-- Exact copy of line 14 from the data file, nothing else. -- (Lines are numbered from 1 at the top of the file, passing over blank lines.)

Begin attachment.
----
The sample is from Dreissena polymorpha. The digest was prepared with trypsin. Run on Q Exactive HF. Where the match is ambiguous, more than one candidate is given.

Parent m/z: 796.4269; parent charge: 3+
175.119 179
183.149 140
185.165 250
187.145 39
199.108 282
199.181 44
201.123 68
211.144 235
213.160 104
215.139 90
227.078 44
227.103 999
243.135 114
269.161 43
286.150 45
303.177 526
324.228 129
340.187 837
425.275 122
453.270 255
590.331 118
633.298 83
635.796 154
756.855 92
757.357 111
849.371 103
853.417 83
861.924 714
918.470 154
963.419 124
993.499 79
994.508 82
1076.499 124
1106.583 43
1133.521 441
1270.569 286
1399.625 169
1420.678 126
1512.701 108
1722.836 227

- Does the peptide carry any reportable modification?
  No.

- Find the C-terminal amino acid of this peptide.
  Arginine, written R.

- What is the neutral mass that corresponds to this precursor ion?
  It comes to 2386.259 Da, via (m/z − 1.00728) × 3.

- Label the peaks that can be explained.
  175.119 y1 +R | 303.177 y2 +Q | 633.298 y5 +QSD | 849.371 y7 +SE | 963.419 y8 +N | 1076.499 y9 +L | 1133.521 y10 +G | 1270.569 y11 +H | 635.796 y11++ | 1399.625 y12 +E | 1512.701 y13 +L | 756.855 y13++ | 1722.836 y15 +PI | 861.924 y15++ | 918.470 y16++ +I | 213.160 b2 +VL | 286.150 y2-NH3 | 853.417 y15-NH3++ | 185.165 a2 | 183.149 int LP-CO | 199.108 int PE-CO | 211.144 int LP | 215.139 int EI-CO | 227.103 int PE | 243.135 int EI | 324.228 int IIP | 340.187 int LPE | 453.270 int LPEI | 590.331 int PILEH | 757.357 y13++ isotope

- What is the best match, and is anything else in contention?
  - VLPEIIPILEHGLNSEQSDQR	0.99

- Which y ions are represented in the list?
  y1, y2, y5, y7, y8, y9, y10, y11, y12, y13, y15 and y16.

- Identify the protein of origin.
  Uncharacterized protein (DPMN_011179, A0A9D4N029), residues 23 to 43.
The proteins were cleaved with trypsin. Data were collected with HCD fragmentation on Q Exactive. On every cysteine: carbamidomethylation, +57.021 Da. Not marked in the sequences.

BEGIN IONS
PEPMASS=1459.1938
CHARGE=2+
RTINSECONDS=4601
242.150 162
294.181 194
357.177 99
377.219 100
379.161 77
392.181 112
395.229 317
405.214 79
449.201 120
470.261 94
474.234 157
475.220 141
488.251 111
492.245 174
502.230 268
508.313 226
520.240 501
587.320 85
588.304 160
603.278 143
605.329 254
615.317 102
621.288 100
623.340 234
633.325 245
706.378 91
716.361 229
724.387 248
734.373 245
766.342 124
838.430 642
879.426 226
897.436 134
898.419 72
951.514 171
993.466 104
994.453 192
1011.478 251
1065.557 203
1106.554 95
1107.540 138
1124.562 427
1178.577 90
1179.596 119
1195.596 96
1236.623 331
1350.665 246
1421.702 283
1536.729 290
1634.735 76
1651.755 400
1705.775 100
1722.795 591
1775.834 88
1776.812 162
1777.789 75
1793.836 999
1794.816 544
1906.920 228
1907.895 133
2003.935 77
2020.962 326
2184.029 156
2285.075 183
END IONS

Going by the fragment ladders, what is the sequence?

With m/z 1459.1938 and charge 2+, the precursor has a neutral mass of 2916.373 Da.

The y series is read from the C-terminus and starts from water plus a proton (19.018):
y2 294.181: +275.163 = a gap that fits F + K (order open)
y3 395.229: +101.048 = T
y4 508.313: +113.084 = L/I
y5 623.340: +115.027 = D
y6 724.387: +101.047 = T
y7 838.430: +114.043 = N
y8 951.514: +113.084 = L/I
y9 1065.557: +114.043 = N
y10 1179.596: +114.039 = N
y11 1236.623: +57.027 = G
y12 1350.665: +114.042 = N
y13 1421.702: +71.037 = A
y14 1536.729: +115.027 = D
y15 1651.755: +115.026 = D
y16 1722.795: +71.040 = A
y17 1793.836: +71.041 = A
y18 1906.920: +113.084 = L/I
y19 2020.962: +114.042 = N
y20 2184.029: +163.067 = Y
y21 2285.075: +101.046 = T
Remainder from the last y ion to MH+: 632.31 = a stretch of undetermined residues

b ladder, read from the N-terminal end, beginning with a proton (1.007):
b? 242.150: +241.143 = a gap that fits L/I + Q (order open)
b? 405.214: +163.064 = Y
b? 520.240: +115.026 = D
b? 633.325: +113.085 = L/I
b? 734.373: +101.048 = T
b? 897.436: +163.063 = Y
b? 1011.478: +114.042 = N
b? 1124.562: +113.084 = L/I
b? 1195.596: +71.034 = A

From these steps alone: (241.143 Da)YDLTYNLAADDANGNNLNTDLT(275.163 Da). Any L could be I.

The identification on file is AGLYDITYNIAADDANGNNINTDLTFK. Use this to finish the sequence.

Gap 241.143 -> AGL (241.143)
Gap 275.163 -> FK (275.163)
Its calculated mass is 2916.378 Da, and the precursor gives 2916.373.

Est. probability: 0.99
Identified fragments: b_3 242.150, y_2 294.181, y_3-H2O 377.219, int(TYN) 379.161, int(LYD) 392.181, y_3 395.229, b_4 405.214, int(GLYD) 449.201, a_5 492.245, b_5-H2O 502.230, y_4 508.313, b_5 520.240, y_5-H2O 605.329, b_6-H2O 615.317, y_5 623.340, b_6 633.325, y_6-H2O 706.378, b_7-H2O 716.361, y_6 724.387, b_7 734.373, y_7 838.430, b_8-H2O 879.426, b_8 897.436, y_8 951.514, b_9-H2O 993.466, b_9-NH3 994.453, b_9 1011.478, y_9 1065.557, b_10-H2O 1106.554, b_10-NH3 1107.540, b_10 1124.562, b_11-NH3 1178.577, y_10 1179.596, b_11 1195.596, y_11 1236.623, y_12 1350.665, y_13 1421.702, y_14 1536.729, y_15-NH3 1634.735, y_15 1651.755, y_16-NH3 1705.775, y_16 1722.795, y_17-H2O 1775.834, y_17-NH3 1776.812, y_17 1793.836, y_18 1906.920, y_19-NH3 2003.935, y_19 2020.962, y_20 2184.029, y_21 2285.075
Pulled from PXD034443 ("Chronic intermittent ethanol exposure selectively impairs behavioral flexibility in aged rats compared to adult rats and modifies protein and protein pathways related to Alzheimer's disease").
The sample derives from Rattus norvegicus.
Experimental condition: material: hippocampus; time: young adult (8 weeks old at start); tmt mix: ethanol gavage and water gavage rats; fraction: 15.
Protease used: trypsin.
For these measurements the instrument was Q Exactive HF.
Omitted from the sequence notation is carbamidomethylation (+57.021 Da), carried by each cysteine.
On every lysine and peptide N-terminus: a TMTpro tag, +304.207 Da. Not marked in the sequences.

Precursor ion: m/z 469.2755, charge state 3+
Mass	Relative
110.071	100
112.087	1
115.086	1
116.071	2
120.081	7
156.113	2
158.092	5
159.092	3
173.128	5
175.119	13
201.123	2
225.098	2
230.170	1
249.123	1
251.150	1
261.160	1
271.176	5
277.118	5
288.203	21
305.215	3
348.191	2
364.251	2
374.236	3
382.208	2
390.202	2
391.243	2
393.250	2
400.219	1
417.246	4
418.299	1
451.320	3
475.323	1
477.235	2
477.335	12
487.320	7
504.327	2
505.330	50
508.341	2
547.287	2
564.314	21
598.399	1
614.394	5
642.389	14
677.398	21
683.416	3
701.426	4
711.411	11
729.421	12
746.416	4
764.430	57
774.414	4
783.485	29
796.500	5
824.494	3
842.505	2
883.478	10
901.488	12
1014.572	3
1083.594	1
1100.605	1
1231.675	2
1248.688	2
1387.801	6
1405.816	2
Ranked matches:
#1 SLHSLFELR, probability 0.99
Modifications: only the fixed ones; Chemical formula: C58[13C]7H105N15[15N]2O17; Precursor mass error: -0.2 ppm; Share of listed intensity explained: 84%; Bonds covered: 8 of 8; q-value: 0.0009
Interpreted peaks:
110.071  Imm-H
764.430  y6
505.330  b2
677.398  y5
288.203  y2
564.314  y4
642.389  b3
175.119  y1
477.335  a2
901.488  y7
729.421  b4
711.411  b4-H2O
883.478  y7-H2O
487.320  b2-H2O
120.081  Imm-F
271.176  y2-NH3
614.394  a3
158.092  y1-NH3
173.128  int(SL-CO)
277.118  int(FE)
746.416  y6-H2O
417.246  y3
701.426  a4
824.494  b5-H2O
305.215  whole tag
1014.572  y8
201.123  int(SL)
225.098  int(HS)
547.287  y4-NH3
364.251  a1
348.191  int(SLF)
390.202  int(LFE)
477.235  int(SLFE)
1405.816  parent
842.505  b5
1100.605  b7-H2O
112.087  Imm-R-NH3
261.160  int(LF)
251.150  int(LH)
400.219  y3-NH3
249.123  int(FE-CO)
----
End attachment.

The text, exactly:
227.103 999